Climate change has become such a clear, species-threatening emergency that sometimes it feels strange to talk or write about anything else.
Yes, I know, Covid-19. But a pandemic, although immensely destructive, will end eventually. In the longer term, climate change is a much bigger threat to our survival on this planet.
Most of the things I spend my day thinking about are completely unimportant compared to the stunning reality that unless we quickly pull off a radical global shift in the way we live, we will make the world at best difficult and at worst impossible to live in. And based on current trends, it seems we’re not going to make that shift in time.
And yet I write stories in which climate change is either peripheral or non-existent. I review books to which the same applies. I tweet about politics or reading or writing, and I make observations about life that would be quite witty and apropos if it weren’t for the fact that the world is burning.
I feel, sometimes, as if I’m sitting on a jumbo jet that’s plummeting towards the ocean, and my response is to turn to the guy in the seat next to me and say, “I read a good book lately.”
What’s the appropriate response to the slow collective suicide of the human race?
The answer seems to be to talk and write about nothing else, to put everything else to one side and deal with the real and present danger that we are all ignoring. Talk about climate change every day, with everyone I meet, write about it here on the blog and in my books and short stories and non-fiction.
We did something like that with Covid-19. Everything else went on hold for a while, and we dedicated almost our entire attention to a virus. The news talked of nothing else. Social media was given over to virus talk. When I Skyped with my parents at the height of the pandemic in the UK, we kept trying to change the subject, but it kept coming back to coronavirus.
Maybe we should do the same thing with climate change. Or, speaking personally, perhaps I should talk and write about nothing else, devote all of my attention and creativity to talking about climate change and contributing to the drastic shift in societal mindset that we need.
But although that would be appropriate to the urgency of the crisis, it would not be true to who I am or how I feel. I have diverse interests; climate change is just one of the things I care about. I want to continue to write about the books I’ve read, my travels, random things that interest me, and so on.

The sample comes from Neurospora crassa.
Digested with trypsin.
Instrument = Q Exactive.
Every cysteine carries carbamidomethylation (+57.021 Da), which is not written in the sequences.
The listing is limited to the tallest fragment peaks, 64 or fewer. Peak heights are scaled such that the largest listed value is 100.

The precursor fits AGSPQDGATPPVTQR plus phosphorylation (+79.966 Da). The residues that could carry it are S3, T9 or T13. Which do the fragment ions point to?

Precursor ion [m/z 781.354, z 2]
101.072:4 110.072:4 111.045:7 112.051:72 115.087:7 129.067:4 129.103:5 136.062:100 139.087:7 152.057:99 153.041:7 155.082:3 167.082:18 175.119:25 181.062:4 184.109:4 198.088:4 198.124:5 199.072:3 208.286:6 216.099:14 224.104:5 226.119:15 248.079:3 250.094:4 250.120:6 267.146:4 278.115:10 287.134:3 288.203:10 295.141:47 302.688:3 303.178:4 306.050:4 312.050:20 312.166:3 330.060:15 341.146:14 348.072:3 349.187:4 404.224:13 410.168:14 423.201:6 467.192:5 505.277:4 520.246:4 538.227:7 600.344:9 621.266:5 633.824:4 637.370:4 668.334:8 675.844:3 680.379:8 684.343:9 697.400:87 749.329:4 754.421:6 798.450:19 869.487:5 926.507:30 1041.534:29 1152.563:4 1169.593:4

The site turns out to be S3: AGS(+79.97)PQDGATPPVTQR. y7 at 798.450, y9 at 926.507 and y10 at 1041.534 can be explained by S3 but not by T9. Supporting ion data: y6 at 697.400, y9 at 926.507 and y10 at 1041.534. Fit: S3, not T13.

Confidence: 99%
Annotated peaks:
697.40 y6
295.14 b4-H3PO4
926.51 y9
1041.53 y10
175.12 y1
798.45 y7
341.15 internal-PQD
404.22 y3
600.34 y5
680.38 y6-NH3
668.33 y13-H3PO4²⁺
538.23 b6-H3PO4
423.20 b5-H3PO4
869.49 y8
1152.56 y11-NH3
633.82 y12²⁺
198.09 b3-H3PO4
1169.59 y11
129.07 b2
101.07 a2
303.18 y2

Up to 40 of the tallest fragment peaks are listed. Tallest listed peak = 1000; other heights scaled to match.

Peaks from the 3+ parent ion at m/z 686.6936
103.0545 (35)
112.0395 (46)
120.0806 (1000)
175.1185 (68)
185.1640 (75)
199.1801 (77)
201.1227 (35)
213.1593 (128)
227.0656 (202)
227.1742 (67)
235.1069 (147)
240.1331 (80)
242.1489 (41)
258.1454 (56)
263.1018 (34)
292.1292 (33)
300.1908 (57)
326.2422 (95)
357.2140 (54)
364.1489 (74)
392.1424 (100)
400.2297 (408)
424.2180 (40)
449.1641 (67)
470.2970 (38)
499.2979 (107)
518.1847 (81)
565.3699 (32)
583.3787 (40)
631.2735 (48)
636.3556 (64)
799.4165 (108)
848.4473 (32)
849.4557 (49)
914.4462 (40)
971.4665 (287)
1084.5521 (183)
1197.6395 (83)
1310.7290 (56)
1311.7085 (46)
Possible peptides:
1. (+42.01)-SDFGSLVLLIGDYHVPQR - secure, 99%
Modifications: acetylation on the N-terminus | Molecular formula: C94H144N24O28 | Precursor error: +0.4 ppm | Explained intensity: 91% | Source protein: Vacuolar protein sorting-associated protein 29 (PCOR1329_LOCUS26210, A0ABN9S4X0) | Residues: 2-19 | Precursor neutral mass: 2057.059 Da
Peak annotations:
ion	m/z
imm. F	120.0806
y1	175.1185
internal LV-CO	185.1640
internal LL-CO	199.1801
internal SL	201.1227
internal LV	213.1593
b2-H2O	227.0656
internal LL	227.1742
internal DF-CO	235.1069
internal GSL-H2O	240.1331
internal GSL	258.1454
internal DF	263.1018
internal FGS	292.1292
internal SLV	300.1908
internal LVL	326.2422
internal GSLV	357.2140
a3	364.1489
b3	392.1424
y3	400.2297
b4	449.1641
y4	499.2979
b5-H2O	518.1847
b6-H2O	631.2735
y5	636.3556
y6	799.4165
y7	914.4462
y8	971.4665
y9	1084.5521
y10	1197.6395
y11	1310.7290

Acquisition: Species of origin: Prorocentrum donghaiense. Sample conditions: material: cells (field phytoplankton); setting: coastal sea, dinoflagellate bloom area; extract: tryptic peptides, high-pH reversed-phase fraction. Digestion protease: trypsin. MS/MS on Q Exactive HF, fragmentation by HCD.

And I’m not a climate scientist—I have nothing to add beyond things I’ve read, which are probably the same things you’ve read, in one form or another. The problem, at this stage, is not a lack of information. It’s a lack of action.
The Language of Climate Change
There’s also the problem that writing about climate change in a compelling way is very difficult. I listened to a fascinating BBC podcast recently in which British poet Michael Rosen interviewed George Marshall, founder of Climate Outreach, about the language we use to describe climate change.
The very term “climate change” that I’ve been using in this post, for example, fails to communicate the urgency of the situation—it makes people think of a slow, gradual change, not the sudden, unpredictable spiral of chaos on which we have embarked.
The main alternative, “global warming”, on the other hand, puts the emphasis only on increased temperatures, leaving out the whole gamut of freakish and dangerous weather that we’re getting as the climate goes haywire.
Some are using terms like “climate crisis” and “climate emergency”, which seem like an improvement, but Marshall believes that existing words won’t work—we’ll need to invent new words to describe what is a completely new experience for our species.
It sounds like a tall order, but we’ve done it for all of the technological advances of modern life, so I’m sure we can do it for climate change. Suggestions in the comments, please.
Telling Better Stories
We also need to think carefully about the metaphors and images we use. I’ve always thought that the image of a poor polar bear stranded on melting ice was quite effective in communicating the effects of climate change, but Marshall says it’s a disaster.
He interviewed people in India about how they conceptualised climate change, and they kept saying it was about polar bears. This made them think of it as a distant problem that wouldn’t affect them personally—polar bears and ice floes are about as far from India as you can get.
If you want people to care about climate change, Marshall says, you need to talk about how it will affect them—in India’s case, deadly heatwaves, vicious cyclones, huge coastal cities flooded by rising seas, etc.
We also need better stories. Climate change doesn’t fit the usual narrative of an individual hero overcoming obstacles to reach a goal. We need stories of collective action and collective responsibility, and those are harder to tell.
If we can find ways to tell those stories, however, we have a chance of doing something special: not just surviving as a species, but reaching a new level of societal evolution, by taking the cooperation and collective action that defined early human societies and applying it on a global scale.
Again, it’s a tall order, but we don’t have a choice. Evolve or die. That’s where we are. And we all have a part to play through the stories we tell and the action we take. What will you do?